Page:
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Ghana Society of Radiographers, GHS brouhaha; Why the D-G must go

Ghana Society of Radiographers, GHS brouhaha; Why the D-G must go
Source: Abdul-Razak Wuni | PhD candidate in Radiography Cardiff University | Abdul-RazakW@cardiff.ac.uk
Date: 25-04-2019 Time: 12:04:27:pm

Who is a radiographer?

Radiographers, also known as radiologic technologists, diagnostic radiographers and medical radiation technologists are healthcare professionals who specialise in the imaging of human anatomy for the diagnosis and treatment of pathology.

Radiographers use different kinds of radiation to treat ill or injured patients. There are two kinds of radiography: diagnostic – where you use radiation to find out what injury or illness someone has and therapeutic – where you use different kinds of radiation to treat an illness or injury.

Currently to become a radiographer in Ghana you need to do a degree in radiography that has been approved and accredited by the Allied Health Professions Council (AHPC) and the National Accreditation Board (NAB). Upon successful completion of the degree, you are then required to do a one-year compulsory internship under the supervision of a qualified and accredited senior radiographer. After the internship, you are then required to sit a licensure examination that one must pass to be given a license to practice as a radiographer. It is illegal to practice as a radiographer or seek to perform the duties of a radiographer without being registered with the AHPC as a radiographer.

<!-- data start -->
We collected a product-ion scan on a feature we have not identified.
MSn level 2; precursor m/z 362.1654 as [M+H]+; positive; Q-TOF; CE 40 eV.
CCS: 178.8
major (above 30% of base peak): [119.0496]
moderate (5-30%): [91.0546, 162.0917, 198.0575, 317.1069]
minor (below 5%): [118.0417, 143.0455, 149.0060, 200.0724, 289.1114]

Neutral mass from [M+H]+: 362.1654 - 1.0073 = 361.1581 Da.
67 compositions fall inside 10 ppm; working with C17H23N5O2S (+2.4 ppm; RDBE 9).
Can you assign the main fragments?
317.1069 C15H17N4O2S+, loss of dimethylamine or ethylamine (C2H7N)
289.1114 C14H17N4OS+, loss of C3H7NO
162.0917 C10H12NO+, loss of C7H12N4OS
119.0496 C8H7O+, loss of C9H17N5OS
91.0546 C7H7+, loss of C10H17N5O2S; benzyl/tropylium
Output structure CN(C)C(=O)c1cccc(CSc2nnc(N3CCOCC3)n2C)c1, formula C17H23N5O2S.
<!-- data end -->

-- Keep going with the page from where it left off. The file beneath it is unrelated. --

Who is a biomedical engineer?

Biomedical Engineering (BME) or Medical Engineering is the application of engineering principles and design concepts to medicine and biology for healthcare purposes. Also included under the scope of a biomedical engineer is the management of current medical equipment within hospitals while adhering to relevant industry standards. This involves equipment recommendations, procurement, routine testing and preventative maintenance, through to decommissioning and disposal. To become a biomedical engineer in Ghana one requires a degree from a university accredited by the NAB.